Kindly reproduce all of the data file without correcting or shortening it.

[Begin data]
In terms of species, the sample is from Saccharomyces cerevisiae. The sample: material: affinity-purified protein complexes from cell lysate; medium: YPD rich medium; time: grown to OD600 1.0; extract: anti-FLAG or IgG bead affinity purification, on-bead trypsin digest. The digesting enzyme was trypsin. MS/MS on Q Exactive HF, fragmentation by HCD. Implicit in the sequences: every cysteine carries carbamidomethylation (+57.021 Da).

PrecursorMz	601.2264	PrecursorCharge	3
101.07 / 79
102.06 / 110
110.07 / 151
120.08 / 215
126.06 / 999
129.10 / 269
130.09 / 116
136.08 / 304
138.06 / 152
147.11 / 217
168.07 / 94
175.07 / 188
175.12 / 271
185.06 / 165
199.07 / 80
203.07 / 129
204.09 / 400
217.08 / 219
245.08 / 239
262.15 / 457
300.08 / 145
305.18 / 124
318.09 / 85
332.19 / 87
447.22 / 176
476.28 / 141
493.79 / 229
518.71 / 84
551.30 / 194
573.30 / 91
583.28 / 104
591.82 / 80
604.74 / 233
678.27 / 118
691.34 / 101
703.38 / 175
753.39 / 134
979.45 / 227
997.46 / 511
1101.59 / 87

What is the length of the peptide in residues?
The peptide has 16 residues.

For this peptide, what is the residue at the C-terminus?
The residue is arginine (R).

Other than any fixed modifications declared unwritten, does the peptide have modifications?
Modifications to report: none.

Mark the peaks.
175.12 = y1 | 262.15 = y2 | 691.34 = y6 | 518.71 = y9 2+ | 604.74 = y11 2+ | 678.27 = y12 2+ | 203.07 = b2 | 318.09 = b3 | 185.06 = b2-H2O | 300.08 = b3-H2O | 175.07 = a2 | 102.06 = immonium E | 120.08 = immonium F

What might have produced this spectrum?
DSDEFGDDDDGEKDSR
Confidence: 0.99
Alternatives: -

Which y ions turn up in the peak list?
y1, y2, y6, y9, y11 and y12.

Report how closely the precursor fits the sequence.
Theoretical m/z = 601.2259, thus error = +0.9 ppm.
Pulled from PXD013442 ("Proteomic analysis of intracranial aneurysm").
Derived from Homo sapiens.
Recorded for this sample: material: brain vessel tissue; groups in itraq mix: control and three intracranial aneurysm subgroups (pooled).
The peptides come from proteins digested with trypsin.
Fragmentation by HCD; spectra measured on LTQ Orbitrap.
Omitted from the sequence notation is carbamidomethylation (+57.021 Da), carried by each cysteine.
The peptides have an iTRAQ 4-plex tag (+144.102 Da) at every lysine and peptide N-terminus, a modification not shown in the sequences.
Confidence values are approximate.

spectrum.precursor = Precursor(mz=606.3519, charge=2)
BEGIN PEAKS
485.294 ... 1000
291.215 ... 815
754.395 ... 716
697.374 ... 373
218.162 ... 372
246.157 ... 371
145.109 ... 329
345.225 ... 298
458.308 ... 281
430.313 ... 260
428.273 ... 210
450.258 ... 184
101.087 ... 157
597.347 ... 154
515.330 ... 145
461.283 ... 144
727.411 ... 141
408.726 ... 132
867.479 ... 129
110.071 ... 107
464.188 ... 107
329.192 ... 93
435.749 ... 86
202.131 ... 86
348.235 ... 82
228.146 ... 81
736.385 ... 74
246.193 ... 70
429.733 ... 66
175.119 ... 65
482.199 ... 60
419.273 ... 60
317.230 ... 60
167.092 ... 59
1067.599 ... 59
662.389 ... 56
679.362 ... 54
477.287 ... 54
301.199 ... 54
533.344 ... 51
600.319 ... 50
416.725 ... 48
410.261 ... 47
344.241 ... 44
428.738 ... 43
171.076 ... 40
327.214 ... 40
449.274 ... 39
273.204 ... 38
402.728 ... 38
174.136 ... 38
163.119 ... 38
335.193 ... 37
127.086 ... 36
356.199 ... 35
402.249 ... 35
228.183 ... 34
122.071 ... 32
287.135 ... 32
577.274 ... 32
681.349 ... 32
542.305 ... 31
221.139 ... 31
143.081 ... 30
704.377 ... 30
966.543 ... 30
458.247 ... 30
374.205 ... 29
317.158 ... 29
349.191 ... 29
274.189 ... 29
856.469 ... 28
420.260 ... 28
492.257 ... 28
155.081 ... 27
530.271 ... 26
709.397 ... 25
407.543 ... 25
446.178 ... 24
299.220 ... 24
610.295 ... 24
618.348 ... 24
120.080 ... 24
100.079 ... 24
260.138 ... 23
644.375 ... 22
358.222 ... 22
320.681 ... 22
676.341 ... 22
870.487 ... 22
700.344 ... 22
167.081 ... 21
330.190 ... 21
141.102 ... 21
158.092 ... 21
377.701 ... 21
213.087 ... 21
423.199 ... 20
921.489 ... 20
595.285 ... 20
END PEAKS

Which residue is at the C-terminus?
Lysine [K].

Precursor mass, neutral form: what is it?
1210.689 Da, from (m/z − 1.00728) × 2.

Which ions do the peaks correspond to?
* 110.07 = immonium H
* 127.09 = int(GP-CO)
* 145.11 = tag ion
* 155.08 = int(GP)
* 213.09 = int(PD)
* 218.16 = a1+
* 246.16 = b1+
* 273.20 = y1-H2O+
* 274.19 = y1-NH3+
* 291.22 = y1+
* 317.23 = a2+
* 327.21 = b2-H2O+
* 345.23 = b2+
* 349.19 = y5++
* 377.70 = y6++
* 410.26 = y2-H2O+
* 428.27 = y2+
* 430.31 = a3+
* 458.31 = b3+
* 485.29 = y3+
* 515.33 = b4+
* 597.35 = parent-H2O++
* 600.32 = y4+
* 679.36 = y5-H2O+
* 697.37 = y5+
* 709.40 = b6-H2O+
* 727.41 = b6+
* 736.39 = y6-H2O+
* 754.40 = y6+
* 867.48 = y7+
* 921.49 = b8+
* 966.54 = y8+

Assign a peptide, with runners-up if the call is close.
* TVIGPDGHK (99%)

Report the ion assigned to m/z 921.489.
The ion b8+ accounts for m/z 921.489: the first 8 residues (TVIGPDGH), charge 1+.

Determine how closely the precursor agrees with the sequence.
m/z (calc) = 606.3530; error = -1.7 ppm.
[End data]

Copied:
In terms of species, the sample is from Saccharomyces cerevisiae. The sample: material: affinity-purified protein complexes from cell lysate; medium: YPD rich medium; time: grown to OD600 1.0; extract: anti-FLAG or IgG bead affinity purification, on-bead trypsin digest. The digesting enzyme was trypsin. MS/MS on Q Exactive HF, fragmentation by HCD. Implicit in the sequences: every cysteine carries carbamidomethylation (+57.021 Da).

PrecursorMz	601.2264	PrecursorCharge	3
101.07 / 79
102.06 / 110
110.07 / 151
120.08 / 215
126.06 / 999
129.10 / 269
130.09 / 116
136.08 / 304
138.06 / 152
147.11 / 217
168.07 / 94
175.07 / 188
175.12 / 271
185.06 / 165
199.07 / 80
203.07 / 129
204.09 / 400
217.08 / 219
245.08 / 239
262.15 / 457
300.08 / 145
305.18 / 124
318.09 / 85
332.19 / 87
447.22 / 176
476.28 / 141
493.79 / 229
518.71 / 84
551.30 / 194
573.30 / 91
583.28 / 104
591.82 / 80
604.74 / 233
678.27 / 118
691.34 / 101
703.38 / 175
753.39 / 134
979.45 / 227
997.46 / 511
1101.59 / 87

What is the length of the peptide in residues?
The peptide has 16 residues.

For this peptide, what is the residue at the C-terminus?
The residue is arginine (R).

Other than any fixed modifications declared unwritten, does the peptide have modifications?
Modifications to report: none.

Mark the peaks.
175.12 = y1 | 262.15 = y2 | 691.34 = y6 | 518.71 = y9 2+ | 604.74 = y11 2+ | 678.27 = y12 2+ | 203.07 = b2 | 318.09 = b3 | 185.06 = b2-H2O | 300.08 = b3-H2O | 175.07 = a2 | 102.06 = immonium E | 120.08 = immonium F

What might have produced this spectrum?
DSDEFGDDDDGEKDSR
Confidence: 0.99
Alternatives: -

Which y ions turn up in the peak list?
y1, y2, y6, y9, y11 and y12.

Report how closely the precursor fits the sequence.
Theoretical m/z = 601.2259, thus error = +0.9 ppm.
Pulled from PXD013442 ("Proteomic analysis of intracranial aneurysm").
Derived from Homo sapiens.
Recorded for this sample: material: brain vessel tissue; groups in itraq mix: control and three intracranial aneurysm subgroups (pooled).
The peptides come from proteins digested with trypsin.
Fragmentation by HCD; spectra measured on LTQ Orbitrap.
Omitted from the sequence notation is carbamidomethylation (+57.021 Da), carried by each cysteine.
The peptides have an iTRAQ 4-plex tag (+144.102 Da) at every lysine and peptide N-terminus, a modification not shown in the sequences.
Confidence values are approximate.

spectrum.precursor = Precursor(mz=606.3519, charge=2)
BEGIN PEAKS
485.294 ... 1000
291.215 ... 815
754.395 ... 716
697.374 ... 373
218.162 ... 372
246.157 ... 371
145.109 ... 329
345.225 ... 298
458.308 ... 281
430.313 ... 260
428.273 ... 210
450.258 ... 184
101.087 ... 157
597.347 ... 154
515.330 ... 145
461.283 ... 144
727.411 ... 141
408.726 ... 132
867.479 ... 129
110.071 ... 107
464.188 ... 107
329.192 ... 93
435.749 ... 86
202.131 ... 86
348.235 ... 82
228.146 ... 81
736.385 ... 74
246.193 ... 70
429.733 ... 66
175.119 ... 65
482.199 ... 60
419.273 ... 60
317.230 ... 60
167.092 ... 59
1067.599 ... 59
662.389 ... 56
679.362 ... 54
477.287 ... 54
301.199 ... 54
533.344 ... 51
600.319 ... 50
416.725 ... 48
410.261 ... 47
344.241 ... 44
428.738 ... 43
171.076 ... 40
327.214 ... 40
449.274 ... 39
273.204 ... 38
402.728 ... 38
174.136 ... 38
163.119 ... 38
335.193 ... 37
127.086 ... 36
356.199 ... 35
402.249 ... 35
228.183 ... 34
122.071 ... 32
287.135 ... 32
577.274 ... 32
681.349 ... 32
542.305 ... 31
221.139 ... 31
143.081 ... 30
704.377 ... 30
966.543 ... 30
458.247 ... 30
374.205 ... 29
317.158 ... 29
349.191 ... 29
274.189 ... 29
856.469 ... 28
420.260 ... 28
492.257 ... 28
155.081 ... 27
530.271 ... 26
709.397 ... 25
407.543 ... 25
446.178 ... 24
299.220 ... 24
610.295 ... 24
618.348 ... 24
120.080 ... 24
100.079 ... 24
260.138 ... 23
644.375 ... 22
358.222 ... 22
320.681 ... 22
676.341 ... 22
870.487 ... 22
700.344 ... 22
167.081 ... 21
330.190 ... 21
141.102 ... 21
158.092 ... 21
377.701 ... 21
213.087 ... 21
423.199 ... 20
921.489 ... 20
595.285 ... 20
END PEAKS

Which residue is at the C-terminus?
Lysine [K].

Precursor mass, neutral form: what is it?
1210.689 Da, from (m/z − 1.00728) × 2.

Which ions do the peaks correspond to?
* 110.07 = immonium H
* 127.09 = int(GP-CO)
* 145.11 = tag ion
* 155.08 = int(GP)
* 213.09 = int(PD)
* 218.16 = a1+
* 246.16 = b1+
* 273.20 = y1-H2O+
* 274.19 = y1-NH3+
* 291.22 = y1+
* 317.23 = a2+
* 327.21 = b2-H2O+
* 345.23 = b2+
* 349.19 = y5++
* 377.70 = y6++
* 410.26 = y2-H2O+
* 428.27 = y2+
* 430.31 = a3+
* 458.31 = b3+
* 485.29 = y3+
* 515.33 = b4+
* 597.35 = parent-H2O++
* 600.32 = y4+
* 679.36 = y5-H2O+
* 697.37 = y5+
* 709.40 = b6-H2O+
* 727.41 = b6+
* 736.39 = y6-H2O+
* 754.40 = y6+
* 867.48 = y7+
* 921.49 = b8+
* 966.54 = y8+

Assign a peptide, with runners-up if the call is close.
* TVIGPDGHK (99%)

Report the ion assigned to m/z 921.489.
The ion b8+ accounts for m/z 921.489: the first 8 residues (TVIGPDGH), charge 1+.

Determine how closely the precursor agrees with the sequence.
m/z (calc) = 606.3530; error = -1.7 ppm.